On the 60th birthday of the conductor Evgeny Svetlanov
Irina Strajenkova, 19 August 1988
A totally committed artist
“Perestroika” has become the most popular word in the Soviet Union, and one could practically associate it with Evgeny Svetlanov, one of the country’s leading conductors and principal conductor of the USSR State Symphony Orchestra, which has for many years been acclaimed around the world. Why, “perestroika”? Because this artist has always lived and continues to live in the name of boldness and of freedom of expression, vital elements in today’s world. “He is a man with his own opinion about the world and about art, and who defends it confidently,” wrote Rodio Shchedrin during the so-called “years of stagnation”, when the maestro’s only weapon was music. However, today, Svetlanov has fully developed his talent as a journalist, having fired the reader’s imagination with his vehemence and passion on more than one occasion.
It takes great strength of character to dare, on the eve of the premiere of a long-awaited opera (The Golden Cockerel by Rimsky-Korsakov), to describe in a periodical like the Literaturnaya Gazeta all the problems that interfere with normal working conditions at the Bolshoi. The musician had to negotiate with the Minister of Culture, with the management of the Bolshoi and many government officials. And all this, I repeat, on the eve of the premiere… He is always like that. Passionate, utterly dedicated and committed in everything he does. Whatever his activity, be it conducting or musical composition, piano playing or journalism, and even social work, this man never acts in half-measures.
No one has ever “trained” him to organise an educational cycle of concerts for youth. However, with “All Tchaikovsky’s symphonies”, a series broadcast on state television (an extraordinary performance of the six works), Svetlanov demonstrated his talent as an astoundingly gifted, successful television host. His programmes on symphonic music became a sort of very popular series, so popular that viewers dropped everything to rush to their televisions and watch.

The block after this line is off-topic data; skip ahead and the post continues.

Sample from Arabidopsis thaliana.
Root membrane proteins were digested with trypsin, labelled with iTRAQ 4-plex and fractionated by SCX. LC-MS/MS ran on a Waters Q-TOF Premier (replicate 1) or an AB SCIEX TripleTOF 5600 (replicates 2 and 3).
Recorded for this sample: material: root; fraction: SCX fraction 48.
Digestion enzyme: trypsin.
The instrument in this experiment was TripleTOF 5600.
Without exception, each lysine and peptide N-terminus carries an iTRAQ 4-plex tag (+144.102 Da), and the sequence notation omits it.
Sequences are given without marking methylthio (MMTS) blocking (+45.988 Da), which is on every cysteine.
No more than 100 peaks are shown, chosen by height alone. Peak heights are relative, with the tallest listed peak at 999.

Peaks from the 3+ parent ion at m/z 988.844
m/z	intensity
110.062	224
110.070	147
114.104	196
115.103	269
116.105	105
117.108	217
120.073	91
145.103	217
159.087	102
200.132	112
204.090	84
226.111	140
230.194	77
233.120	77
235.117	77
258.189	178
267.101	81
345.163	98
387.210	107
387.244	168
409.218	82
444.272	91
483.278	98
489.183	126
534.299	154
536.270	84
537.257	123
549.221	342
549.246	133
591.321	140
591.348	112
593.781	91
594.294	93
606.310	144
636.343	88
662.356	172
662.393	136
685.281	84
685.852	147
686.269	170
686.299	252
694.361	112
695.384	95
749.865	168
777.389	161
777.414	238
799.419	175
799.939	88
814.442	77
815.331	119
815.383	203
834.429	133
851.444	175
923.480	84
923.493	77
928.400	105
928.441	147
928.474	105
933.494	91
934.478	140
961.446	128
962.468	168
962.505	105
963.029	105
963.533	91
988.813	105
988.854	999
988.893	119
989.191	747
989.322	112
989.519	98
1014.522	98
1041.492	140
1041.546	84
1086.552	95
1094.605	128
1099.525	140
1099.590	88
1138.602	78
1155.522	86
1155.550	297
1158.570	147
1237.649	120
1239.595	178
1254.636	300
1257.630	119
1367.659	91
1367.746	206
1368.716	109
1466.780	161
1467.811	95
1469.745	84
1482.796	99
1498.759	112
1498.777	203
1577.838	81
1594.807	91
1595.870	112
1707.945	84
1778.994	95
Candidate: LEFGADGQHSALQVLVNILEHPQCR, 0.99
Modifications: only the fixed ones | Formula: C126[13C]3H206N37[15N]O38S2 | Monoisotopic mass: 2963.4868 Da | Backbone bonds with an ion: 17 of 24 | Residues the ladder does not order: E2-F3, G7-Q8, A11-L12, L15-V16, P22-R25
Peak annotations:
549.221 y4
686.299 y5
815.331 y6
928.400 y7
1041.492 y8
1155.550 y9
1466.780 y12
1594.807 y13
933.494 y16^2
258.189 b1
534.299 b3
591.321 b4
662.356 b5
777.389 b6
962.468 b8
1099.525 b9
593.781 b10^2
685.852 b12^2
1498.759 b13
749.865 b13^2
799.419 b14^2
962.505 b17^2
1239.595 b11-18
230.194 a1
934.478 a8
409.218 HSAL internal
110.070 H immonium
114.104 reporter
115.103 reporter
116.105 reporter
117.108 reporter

His brilliant conducting technique, his precise sense of style, the gift of making the orchestra “sing” as if every musician were playing an Amati, combined with the ability to embellish the slightest detail in composition, understandably held immense appeal for musicians. For them, playing with Svetlanov was always a major event. That is why at the end of a concert, none of the members of the orchestra was in a hurry to leave. They would have long talks with their conductor afterwards, hoping to prolong that moment of spiritual fulfilment.
Evgeny Svetlanov is what could be called a born conductor. However, this gift of nature is founded on huge personal effort. That is why, in Bonn during the Beethoven celebration, the newspapers reported that “the Russians do not settle for merely matching their Viennese and West-Berlin colleagues in their performance of Beethoven, but actually surpass them”. That is why Japanese critics, in comparing Svetlanov to Bernstein and Markevich, preferred the Soviet conductor. That is why the Milanese press claimed that Svetlanov’s orchestra offers the best “performance of Tchaikovsky’s symphonies”. It is simply the fruit of relentless dedication of which Svetlanov holds the secret.
To celebrate the 50th anniversary of his orchestra, Svetlanov prepared a cycle of concerts. This cycle was designed in Svetlanov’s characteristic style: as artistic director and principal conductor of what is now considered to be the “country’s leading orchestra”, he paid tribute to all of his predecessors at each of these concerts. His entire life has been dedicated to the memory and respect of traditions that he fully personifies.